Sky-rocketing tuition fees and their relative value in a difficult job market remains the subject of heated debate for students both within the UK and outside of it. Locally and abroad, graduates are faced with the decision to continue their post-graduate education to build up a more attractive CV, or hold back from incurring further debt while accepting largely dismal job prospects. For international students in particular, rising costs of living and stricter visa regulations add an additional level of complexity.
Despite these challenges, the interest in UK qualifications from international students is far from dwindling. According to a BBC report, data from the Higher Education Statistics Agency (HESA) shows that an increasing number of international students are attending UK universities, along with a "big increase in the number of students overseas studying for UK qualifications without coming to the UK - for example by attending an overseas campus of a UK university, or studying for a UK degree by distance learning."
Fortunately, this interest appears to be well placed. Findings from our first annual London School of Marketing (LSM) 'Where are they now?' study, completed by third-party research firm BQu, has revealed that our international students who earn a UK post-secondary qualification can enjoy better job prospects, higher earning potential and the opportunity to achieve personal goals. And with our investment in online learning tools backed by local support, many are able to do so while avoiding prohibitive costs and difficult visa requirements by studying from their homeland.
The study, released earlier this month, researched the goals of academic post-graduate students who sought further academic designations with London School of Marketing, and measured where they currently stand in pursuit of these goals following the completion of their studies. Data was collected via an online survey completed by past alumni who graduated from their nominated programmes by 2013 December. A total of 368 alumni completed the survey.
Of the respondents who studied academic courses, 93% were located outside the UK or the EU. It is worth noting that, in the case of London School of Marketing, international students are typically from the UAE and are of middle-class origin. The majority are male between 26 to 30 years. For further context, according to www.salaryexplorer.com, the average salary for residents of the UAE converts to approximately £3,000.00 per annum. Courses studied included designations awarded through our partnership with Anglia Ruskin University, such as BA (Hons) in Marketing, MA in Marketing and Innovation and our MBA programmes.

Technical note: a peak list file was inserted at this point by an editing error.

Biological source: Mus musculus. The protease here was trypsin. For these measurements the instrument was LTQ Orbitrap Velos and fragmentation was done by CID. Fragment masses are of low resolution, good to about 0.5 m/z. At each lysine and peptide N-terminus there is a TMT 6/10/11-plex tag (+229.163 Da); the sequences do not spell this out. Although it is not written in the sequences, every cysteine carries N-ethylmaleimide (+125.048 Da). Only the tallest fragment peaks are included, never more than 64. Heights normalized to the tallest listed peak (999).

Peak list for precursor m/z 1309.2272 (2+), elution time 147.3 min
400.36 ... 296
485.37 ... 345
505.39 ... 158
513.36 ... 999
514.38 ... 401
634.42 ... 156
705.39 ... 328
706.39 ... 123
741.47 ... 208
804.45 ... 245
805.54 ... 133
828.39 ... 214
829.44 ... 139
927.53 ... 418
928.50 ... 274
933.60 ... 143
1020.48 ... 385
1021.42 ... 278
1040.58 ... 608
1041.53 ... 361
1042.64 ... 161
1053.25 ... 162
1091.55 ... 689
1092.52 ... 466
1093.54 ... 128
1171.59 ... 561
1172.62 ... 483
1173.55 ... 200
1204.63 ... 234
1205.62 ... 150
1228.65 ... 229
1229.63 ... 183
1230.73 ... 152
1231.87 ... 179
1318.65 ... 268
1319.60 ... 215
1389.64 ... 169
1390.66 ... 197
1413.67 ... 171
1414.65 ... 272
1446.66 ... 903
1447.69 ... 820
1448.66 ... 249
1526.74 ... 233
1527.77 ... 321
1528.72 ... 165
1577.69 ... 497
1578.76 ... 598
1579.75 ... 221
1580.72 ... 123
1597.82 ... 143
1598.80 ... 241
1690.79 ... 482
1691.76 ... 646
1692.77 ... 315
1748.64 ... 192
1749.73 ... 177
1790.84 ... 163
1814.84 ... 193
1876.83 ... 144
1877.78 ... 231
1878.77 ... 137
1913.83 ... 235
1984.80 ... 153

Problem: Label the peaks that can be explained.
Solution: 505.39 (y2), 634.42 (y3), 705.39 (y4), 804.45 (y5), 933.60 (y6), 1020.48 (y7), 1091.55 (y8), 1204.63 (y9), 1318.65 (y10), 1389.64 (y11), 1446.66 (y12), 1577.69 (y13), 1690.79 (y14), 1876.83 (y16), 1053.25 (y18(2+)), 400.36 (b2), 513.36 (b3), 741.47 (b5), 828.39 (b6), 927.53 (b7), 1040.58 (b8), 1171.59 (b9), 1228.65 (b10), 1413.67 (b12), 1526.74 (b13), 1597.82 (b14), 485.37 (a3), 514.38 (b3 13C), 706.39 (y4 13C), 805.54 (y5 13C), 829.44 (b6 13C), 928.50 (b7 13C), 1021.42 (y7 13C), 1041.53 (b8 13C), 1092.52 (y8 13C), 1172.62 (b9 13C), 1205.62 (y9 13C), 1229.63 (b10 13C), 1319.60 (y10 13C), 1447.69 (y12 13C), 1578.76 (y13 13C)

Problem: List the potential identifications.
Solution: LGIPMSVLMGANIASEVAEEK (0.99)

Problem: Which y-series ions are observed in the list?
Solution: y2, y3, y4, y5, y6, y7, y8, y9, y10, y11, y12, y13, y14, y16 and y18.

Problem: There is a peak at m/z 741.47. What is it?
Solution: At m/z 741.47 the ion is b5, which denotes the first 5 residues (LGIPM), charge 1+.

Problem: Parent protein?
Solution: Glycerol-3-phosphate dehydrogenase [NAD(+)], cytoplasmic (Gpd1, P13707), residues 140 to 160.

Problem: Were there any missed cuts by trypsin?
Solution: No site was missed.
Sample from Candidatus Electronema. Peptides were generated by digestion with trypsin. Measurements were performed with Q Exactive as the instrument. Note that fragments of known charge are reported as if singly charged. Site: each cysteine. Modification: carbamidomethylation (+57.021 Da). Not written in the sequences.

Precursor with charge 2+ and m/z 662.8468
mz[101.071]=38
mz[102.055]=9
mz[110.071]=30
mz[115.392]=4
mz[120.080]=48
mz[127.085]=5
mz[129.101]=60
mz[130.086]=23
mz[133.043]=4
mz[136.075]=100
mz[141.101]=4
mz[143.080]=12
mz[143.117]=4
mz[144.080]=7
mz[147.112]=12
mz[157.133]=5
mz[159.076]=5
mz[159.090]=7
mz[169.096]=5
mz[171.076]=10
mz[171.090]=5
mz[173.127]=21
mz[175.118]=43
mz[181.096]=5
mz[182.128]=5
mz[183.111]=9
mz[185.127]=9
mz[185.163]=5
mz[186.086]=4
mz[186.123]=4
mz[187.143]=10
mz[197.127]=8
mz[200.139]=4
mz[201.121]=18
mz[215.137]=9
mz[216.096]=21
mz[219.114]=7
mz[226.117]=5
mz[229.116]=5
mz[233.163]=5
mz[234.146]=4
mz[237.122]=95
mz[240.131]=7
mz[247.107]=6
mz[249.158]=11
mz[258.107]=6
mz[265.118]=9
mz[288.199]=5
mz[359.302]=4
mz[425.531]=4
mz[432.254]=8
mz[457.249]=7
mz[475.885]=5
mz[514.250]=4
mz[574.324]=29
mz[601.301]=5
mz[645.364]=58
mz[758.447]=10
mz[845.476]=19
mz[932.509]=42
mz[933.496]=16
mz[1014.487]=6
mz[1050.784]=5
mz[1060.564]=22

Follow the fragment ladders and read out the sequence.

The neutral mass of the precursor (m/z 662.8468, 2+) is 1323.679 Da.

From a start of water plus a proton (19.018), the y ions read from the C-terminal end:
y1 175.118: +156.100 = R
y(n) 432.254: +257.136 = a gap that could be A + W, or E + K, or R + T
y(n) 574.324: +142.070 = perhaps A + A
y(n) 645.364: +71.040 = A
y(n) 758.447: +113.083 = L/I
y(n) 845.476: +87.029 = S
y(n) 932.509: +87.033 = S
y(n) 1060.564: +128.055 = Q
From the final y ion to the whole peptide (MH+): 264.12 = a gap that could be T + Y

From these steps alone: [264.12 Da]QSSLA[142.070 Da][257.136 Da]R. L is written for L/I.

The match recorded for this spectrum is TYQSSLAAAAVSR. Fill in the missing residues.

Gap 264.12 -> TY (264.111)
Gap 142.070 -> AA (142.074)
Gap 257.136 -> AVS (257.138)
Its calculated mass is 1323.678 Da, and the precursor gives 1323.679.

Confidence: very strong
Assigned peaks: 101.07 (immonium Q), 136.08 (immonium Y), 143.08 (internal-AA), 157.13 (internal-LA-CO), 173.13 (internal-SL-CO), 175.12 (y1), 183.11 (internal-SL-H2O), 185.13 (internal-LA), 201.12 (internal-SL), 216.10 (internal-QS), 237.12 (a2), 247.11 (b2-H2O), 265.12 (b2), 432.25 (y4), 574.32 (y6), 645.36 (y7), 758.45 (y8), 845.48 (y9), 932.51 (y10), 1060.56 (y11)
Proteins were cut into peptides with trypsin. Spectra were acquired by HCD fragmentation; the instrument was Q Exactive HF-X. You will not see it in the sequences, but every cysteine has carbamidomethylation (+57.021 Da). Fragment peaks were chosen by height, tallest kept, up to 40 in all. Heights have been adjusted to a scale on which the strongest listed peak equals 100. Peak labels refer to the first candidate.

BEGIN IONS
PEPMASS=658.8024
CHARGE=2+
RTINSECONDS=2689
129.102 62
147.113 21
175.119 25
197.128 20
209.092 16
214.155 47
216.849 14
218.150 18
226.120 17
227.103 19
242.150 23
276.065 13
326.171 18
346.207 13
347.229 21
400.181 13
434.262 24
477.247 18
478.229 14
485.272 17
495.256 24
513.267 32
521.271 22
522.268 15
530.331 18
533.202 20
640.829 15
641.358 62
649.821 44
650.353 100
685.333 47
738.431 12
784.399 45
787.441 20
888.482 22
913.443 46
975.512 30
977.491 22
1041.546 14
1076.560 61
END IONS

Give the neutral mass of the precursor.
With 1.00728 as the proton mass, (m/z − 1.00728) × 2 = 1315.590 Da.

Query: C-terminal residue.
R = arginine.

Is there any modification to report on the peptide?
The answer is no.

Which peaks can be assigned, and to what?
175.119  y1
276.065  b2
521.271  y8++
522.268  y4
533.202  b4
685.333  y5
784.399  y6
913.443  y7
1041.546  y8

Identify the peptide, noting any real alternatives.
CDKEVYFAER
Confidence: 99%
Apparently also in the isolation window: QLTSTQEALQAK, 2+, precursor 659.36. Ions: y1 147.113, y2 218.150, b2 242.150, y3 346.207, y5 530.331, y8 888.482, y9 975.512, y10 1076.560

Prior to their studies, 45% listed a post-graduate diploma as the highest qualification achieved, while 19% had a bachelor's degree and 18% had a master's degree. Eighty-three per cent considered themselves to be full-time students, with 71% studying for a master's degree. Only 14% were in full-time employment. Of those employed, 25% earned the equivalent of £10,000 or less, 25% earned £20,000 to £29,000 and 25% earned more than £30,000.
The goals listed by those pursuing their academic qualifications in the UK included, "having a satisfying and rewarding career," "the opportunity to study/work in a different country," "having a secure job," "getting a full-time job," and "earning more money."
The findings have revealed that 72% of those who studied academic courses in the UK with LSM felt that the course 'mostly' or 'completely' provided them with the skills and knowledge needed to achieve their goals. Based on their experience, 19% of these students enrolled in further studies. Of those, 47% sought to pursue a master's degree. A whopping 88% selected the UK as the country chosen for further studies. Eighty-four per cent mentioned the qualification achieved from LSM was recognised in their home country.
Prior to studying, only 14% of respondents were employed in a full-time position. Interestingly, this number more than doubled to 29% after the completion of their studies. Among those who looked for and found a job, 69% found a position in the private sector. As a reflection of the difficult international job market, 28% were still looking for a job, while the remaining students had no immediate plans for the future, planned to travel or take extended time off.
After the completion of their studies, there was a very noticeable decline in the number of students making less than £10,000 per year in their full-time job (dropping by more than half from 25% to 12%), while the number of students making between £20,000 to £29,000 and above £30,000 remained largely the same. However, there was a dramatic increase in the number of students making £10,000 to £19,999, increasing from 12% to 44% respectively.
In addition to gaining a designation and increasing their earning potential, the UK post-graduate experience was also deemed useful by international students when it came to enhancing their English language competency (for non-native speakers), ability to work both independently and collaboratively, and leadership and management skills. Ninety per cent of academic students would recommend LSM to others.
Based on these findings, and supported by a great deal of secondary research on the topic, it is clear that a UK post-graduate designation helps international students to achieve a variety of goals. At LSM, our goal now is to make this education more accessible with our Local Access Points, providing access to students around the globe who cannot afford or obtain a visa to travel to the UK to earn an international qualification. We know that by eliminating the barriers to entry, a post-graduate qualification earned in the UK can help the majority of our international students to put their future back into their hands.Suggest a correction